Has the number of rows and columns supported by Microsoft Office Excel 2007 changed?
The long-standing
limitation of 256 columns (A to ZZ) and 16,384 rows has been expanded to include worksheets up to 16,384 columns (A to ZZZ) and 1,048,576 rows.

Will my computer have enough horsepower to run Office 2007?
Most likely, yes, if you're using a computer purchased within the last year or two. However, Microsoft has changed how it states an application's hardware prerequisites, and Microsoft's numbers sometimes assume that you're running nothing but Office 2007. Check out Table 1 to see Microsoft's stated system requirements for Office 2007 versus what I think are probably more realistic requirement guidelines.

Excel 2007's conditional formatting has additional settings; what are they?
Figure 1 shows examples of the three new settings for Conditional Formatting: Color Scales, Icon Sets, and Data Bars. Color Scales color the background of a group of cells with different colors according to the values of the various cells. For example, in the Serial column in Figure 1, the color of the successive cells gradually changes from yellow to red as the cell values increase. Icon Sets precede the text in a cell with an icon that represents some aspect of the cell's value with respect to other values in a group of cells. In Figure 1, cells are marked as belonging to a specific group by a colored flag that precedes the integer in the Serial field. Data Bars show a gradient bar in a cell's background and can display information that might not be explicitly stated (i.e., with a numerical value) in the field.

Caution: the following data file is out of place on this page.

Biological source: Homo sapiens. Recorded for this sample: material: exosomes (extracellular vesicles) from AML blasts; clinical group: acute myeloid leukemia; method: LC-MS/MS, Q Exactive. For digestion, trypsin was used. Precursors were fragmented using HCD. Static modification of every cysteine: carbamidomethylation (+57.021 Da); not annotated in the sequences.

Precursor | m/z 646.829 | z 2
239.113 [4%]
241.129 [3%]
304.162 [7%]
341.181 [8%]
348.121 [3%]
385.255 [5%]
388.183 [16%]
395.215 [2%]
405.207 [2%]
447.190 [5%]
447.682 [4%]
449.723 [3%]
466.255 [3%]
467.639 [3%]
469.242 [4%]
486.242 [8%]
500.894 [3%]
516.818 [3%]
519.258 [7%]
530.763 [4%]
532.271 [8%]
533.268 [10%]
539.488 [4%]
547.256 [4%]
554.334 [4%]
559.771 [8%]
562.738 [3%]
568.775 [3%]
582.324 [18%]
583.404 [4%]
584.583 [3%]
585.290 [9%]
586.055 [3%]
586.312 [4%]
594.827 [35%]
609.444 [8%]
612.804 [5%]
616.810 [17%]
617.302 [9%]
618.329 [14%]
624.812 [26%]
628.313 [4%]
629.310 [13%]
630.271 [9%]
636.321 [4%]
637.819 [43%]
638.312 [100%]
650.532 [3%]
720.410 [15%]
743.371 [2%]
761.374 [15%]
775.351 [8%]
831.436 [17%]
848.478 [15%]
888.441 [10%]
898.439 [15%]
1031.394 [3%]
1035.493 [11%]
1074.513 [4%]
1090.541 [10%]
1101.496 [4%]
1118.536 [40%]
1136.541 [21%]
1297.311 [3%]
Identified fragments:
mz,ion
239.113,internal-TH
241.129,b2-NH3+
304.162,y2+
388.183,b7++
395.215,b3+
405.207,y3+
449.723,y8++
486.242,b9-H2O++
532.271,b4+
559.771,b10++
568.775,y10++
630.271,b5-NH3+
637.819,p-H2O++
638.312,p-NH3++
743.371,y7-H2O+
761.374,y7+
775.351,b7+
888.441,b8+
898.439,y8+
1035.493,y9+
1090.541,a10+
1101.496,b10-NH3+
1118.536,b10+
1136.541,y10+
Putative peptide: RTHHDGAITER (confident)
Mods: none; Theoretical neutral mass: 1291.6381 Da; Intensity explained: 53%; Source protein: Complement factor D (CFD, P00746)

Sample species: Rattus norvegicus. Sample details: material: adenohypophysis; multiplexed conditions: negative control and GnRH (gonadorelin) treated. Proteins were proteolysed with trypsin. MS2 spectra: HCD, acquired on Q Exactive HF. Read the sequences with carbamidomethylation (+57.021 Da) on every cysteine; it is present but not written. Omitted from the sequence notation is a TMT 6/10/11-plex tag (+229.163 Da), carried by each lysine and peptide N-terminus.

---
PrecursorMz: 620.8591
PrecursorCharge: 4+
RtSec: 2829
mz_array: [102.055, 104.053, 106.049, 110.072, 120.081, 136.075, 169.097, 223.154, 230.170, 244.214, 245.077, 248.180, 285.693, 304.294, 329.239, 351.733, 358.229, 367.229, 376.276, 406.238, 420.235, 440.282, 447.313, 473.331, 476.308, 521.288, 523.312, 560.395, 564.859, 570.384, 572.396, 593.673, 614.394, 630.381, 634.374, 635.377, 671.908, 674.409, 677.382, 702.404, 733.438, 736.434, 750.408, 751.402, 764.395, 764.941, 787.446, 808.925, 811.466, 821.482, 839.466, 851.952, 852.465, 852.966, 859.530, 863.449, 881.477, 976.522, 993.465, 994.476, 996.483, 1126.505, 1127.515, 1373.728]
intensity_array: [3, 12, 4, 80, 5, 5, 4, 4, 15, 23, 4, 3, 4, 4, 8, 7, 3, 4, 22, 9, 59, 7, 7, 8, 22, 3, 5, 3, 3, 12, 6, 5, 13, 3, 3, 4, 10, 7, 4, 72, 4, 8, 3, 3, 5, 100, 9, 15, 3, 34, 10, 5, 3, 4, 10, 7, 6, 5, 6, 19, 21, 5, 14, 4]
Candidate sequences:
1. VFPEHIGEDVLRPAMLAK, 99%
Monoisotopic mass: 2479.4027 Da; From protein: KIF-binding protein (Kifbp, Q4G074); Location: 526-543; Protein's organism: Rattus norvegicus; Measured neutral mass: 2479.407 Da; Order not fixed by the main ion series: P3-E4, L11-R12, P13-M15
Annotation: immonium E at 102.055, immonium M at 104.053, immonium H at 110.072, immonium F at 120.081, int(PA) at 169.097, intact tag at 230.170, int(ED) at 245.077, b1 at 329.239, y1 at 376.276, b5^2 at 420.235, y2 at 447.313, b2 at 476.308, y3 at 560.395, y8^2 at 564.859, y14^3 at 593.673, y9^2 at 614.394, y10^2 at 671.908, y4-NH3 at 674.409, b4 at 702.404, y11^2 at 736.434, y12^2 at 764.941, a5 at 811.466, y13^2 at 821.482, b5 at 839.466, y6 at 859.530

I'm a little confused about differentiating themes, templates, and Quick Styles. Can you clarify what each of these features does, or at least point me in the right direction?
Your confusion is understandable, especially about themes, which are an entirely new feature, although older versions of Office had a (different) feature called "themes." An Office 2007 theme is a new, standalone file type (.thmx) that defines colors, fonts, and effects to create a distinctive, visually cohesive look for all Office 2007 documents. Default themes include Office, Urban, and Opulent. You can find them in the themes gallery in each application: on the Design tab in Microsoft Office PowerPoint 2007 and on the Page Layout tab in Microsoft Office Word 2007, Microsoft Office Outlook 2007 email messages, and Excel 2007.

Every Office 2007 document has a theme associated with it. Themes are available across Excel 2007, Word 2007, PowerPoint 2007, and Outlook 2007. Therefore, your communications or design personnel should spend some time, right away, creating themes that reflect your corporate identity.